Noisetrade Wednesdays: Sam Lewis & Chris King

CKSLby: Thomas D. Mooney
Editor-in-Chief

Every week, we highlight a few of our favorite things on Noisetrade that you have missed or simply just didn’t know about at all. We’re wanting to shed light on these gems. As always, Noisetrade offers a completely free download, but we highly encourage you throwing a few bucks at the artists if you’re digging what they’re creating.

In Week I and II, we highlighted Sons of Fathers, Statesboro Revue, Roadkill Ghost Choir, and The Black Lillies. This week, it’s singer-songwriters who are in a similar vein–both in style and position–the Nashville-based Sam Lewis and Austin-based Chris King.

Sam LewisSam Lewis

Back in 2012, Sam Lewis released his self-titled debut album. It was a collection of country-soul ballads and laid-back porch songs that left you hitting repeat and wanting more than just the 10-tracks on the album. On standout tracks like “The Cross I Wear” and “Down to the Wire,” you easily see how well Lewis’ vocals mesh with southern-tinged guitar grooves. The interaction between them are crisp and cool. Overall, Lewis’ vocals are smooth and never tense, shakey, or strained. It’s the essence of easy-going and relaxed. Lewis is currently readied his follow-up album, Waiting On You, due out April 21. For a bonus first listen of “3/4 Time” from the album, click here.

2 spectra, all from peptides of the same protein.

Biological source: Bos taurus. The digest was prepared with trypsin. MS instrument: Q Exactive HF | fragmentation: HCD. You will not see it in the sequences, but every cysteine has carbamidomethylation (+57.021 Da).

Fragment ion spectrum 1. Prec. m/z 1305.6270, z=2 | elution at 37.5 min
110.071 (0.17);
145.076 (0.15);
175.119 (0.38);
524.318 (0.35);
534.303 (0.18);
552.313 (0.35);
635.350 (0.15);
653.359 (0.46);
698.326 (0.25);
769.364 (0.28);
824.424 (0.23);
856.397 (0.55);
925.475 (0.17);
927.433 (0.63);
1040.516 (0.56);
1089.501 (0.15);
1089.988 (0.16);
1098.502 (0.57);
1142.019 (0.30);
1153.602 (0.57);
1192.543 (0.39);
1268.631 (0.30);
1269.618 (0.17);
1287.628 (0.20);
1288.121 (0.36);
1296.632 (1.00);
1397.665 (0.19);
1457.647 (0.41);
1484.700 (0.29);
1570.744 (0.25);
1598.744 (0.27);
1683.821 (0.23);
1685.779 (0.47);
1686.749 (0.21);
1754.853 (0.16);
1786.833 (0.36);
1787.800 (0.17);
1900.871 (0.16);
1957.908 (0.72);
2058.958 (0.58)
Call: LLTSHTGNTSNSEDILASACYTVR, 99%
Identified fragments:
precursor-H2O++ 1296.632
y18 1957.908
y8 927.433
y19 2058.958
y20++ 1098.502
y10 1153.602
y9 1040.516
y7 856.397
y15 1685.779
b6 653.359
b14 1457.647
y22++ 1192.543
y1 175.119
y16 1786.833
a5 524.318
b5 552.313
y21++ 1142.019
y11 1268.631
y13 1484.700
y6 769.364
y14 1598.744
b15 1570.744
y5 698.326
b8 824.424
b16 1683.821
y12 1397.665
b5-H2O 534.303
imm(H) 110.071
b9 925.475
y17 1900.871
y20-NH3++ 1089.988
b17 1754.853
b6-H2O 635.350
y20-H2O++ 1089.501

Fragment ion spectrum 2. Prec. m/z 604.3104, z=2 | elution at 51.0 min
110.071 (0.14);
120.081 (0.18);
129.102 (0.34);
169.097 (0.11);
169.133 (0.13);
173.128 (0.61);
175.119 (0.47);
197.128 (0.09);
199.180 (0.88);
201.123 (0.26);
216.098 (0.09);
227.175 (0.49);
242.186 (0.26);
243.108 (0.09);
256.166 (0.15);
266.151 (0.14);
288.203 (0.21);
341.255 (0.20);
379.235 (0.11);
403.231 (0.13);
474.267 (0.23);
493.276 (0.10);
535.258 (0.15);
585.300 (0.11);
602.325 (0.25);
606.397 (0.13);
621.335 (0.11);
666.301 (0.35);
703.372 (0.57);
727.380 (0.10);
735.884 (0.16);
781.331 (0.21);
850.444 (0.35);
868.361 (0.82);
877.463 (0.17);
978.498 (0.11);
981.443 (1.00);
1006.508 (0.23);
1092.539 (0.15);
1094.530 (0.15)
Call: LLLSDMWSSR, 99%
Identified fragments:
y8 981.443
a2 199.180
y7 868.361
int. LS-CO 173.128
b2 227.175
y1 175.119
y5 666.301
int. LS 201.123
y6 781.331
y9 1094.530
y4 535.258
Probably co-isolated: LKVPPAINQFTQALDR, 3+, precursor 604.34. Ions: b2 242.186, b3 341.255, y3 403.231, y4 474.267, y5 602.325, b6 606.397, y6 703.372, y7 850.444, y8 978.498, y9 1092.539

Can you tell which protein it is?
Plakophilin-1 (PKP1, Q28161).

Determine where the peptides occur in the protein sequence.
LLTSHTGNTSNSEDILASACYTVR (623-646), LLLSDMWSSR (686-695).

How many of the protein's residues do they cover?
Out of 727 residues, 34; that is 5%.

For Sam Lewis, click here.

chriskingChris King

Texas crooner Chris King is also working on his full-length follow-up to 2013’s excellent 1983–though without a set release date just quite yet. But before 1983, King released the six-track Bexar County. It’s a little more rough around the edges than 1983, but King’s songwriting prowess is still the center of the album. It includes the excellent honky-tonk waltz “Parade” with fellow Texas singer-songwriter Jamie Wilson. Bexar Country‘s second song “Western Waltz,” another standout, revolves around the whispy use of pedal steel, keys, and King’s country senses. Overall, it’s not necessarily King’s best collection of songs, but signs of what’s to come is certainly rooted within the EP. For more on King, read our last interview with him here.

For Bexar County, click here.

 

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